Israel-based Teva is taking its business elsewhere — at least part of it.
The pharmaceutical giant has announced that it will no longer file for patents in Israel for products developed in the country, preferring to do so in Switzerland instead. In Switzerland, Teva will be able to take advantage of tax exemptions and incentives that are not available in Israel for development, manufacturing and registering patents, Globes reported, quoting “sources.”
Teva has been paying almost no tax in Israel, thanks to the Law for the Encouragement of Capital Investment, drawn up for the benefit of companies manufacturing in Israel.
However, for registering patents without subsequent manufacturing, Israel offers no tax breaks. Furthermore, production activities that are not completely undertaken in Israel and are part of the chain that includes activities by companies abroad are also not eligible for tax breaks.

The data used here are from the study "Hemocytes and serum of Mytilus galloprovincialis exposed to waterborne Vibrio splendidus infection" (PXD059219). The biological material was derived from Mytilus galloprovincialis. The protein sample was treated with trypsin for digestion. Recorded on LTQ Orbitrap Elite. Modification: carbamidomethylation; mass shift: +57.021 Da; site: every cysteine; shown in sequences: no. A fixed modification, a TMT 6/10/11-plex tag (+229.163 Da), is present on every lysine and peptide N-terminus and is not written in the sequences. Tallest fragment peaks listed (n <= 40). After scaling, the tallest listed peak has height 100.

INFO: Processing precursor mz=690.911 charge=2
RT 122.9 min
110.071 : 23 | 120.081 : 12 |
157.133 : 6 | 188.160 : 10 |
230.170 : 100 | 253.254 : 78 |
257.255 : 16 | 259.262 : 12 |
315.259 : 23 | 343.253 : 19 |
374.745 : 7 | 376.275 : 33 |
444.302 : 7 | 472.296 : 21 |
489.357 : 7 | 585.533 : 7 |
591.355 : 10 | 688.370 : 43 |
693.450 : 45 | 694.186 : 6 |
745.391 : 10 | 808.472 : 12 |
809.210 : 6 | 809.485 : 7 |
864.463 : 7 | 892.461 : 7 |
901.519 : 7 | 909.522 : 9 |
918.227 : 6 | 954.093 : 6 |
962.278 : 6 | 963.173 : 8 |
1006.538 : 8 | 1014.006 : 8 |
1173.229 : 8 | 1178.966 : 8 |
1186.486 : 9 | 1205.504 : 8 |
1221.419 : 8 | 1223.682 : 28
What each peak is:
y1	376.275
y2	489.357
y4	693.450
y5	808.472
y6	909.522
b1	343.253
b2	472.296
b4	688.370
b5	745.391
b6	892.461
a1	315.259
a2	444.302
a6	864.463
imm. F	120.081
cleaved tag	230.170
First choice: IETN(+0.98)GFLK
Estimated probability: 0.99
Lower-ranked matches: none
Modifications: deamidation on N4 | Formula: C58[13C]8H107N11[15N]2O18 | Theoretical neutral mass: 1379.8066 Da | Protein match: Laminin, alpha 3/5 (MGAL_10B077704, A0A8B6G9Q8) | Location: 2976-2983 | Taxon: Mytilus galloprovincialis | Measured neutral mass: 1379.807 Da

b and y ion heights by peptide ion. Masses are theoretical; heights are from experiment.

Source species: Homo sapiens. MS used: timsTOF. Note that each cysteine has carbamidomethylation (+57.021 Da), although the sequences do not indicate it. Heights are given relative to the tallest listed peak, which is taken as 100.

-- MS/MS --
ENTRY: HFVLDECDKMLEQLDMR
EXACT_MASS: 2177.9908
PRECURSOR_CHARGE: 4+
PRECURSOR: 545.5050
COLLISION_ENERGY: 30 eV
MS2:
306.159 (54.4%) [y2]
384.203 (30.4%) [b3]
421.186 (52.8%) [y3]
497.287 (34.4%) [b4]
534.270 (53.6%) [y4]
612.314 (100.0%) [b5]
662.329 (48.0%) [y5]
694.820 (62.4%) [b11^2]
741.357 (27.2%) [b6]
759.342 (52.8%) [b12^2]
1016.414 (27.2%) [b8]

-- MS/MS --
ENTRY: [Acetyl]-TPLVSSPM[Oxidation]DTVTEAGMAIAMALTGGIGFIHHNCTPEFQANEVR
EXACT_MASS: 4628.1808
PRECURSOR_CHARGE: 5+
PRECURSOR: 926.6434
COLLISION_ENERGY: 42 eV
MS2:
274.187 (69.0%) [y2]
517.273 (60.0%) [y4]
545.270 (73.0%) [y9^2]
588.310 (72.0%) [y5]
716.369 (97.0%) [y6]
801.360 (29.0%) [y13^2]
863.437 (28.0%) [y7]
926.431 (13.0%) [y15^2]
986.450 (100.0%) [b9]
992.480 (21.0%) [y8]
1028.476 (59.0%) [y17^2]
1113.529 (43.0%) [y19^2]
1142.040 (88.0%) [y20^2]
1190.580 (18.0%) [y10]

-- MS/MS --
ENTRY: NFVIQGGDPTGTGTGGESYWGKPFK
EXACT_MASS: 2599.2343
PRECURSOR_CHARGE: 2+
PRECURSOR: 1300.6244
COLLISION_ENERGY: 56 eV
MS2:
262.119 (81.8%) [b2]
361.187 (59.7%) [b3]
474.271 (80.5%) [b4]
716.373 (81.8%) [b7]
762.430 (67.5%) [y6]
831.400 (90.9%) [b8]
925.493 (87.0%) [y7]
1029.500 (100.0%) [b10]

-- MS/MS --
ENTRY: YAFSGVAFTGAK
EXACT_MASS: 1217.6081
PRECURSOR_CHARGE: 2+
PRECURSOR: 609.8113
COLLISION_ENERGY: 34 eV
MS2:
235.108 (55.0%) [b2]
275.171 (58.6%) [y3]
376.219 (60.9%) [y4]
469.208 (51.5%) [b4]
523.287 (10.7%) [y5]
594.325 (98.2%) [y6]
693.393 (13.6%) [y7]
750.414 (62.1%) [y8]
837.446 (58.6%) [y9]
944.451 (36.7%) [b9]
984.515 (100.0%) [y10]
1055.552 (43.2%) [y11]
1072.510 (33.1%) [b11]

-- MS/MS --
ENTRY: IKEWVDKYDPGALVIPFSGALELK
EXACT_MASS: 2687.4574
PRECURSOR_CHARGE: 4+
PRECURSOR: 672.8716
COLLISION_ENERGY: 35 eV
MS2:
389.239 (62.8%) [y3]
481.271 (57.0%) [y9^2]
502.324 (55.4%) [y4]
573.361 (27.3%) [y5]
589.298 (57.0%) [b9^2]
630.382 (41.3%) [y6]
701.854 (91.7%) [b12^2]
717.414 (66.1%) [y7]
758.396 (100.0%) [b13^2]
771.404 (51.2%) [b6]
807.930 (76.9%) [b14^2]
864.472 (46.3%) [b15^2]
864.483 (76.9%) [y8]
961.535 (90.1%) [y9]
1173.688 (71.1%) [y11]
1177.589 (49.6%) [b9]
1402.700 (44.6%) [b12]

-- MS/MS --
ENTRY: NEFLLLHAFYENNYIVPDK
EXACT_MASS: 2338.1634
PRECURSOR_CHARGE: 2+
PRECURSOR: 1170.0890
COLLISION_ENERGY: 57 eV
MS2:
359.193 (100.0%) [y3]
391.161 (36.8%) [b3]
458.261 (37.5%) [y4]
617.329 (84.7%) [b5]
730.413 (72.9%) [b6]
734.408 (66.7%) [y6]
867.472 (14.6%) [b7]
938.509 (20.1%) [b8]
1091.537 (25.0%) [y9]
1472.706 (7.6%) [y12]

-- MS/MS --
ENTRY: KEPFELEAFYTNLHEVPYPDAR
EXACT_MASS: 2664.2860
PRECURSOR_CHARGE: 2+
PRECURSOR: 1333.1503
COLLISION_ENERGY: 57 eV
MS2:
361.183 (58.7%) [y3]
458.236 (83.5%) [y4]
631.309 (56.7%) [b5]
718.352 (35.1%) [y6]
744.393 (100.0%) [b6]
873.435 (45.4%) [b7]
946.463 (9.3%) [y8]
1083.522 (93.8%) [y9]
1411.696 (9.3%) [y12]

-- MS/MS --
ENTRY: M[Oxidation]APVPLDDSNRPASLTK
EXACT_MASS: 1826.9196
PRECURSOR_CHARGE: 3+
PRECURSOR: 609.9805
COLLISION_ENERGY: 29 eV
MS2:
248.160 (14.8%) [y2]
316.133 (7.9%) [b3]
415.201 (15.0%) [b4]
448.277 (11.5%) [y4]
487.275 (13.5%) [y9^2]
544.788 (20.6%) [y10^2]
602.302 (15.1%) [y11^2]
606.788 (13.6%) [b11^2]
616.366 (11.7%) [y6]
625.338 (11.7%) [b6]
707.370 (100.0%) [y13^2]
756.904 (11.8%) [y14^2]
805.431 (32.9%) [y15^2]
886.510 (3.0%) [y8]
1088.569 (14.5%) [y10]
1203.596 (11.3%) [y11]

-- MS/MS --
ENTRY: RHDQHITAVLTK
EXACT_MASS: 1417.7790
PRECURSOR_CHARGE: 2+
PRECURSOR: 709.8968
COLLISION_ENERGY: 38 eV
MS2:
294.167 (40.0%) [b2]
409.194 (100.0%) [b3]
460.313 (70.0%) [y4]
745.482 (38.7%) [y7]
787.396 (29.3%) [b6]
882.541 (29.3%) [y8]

The decision came after senior executives at Teva made inquiries with government officials about the possibility of creating a tax-break mechanism in Israel for registering patents comparable with what the Swiss offer. But it appears unlikely that Israel will change its policy.
Although Israel will lose revenue it would have received from the Teva patents, officials said they fear that such a patent tax-break unlinked to manufacturing could result in factories being transferred out of Israel.
Billions of dollars in potential profits are at stake, and for Teva a saving of just a few percentage points can make a difference of hundreds of millions of dollars.
Teva said in response, “We wish to emphasize that Teva’s intellectual property registered or developed in Israel will remain here. Teva’s IP, as gained from developments and acquisitions that were performed worldwide, is registered in different countries. This policy remains unchanged. Teva will be more than happy to transfer to Israel its IP assets developed and registered in other countries, should the Israeli tax regulations allow more competitive tax rates compared with other countries.”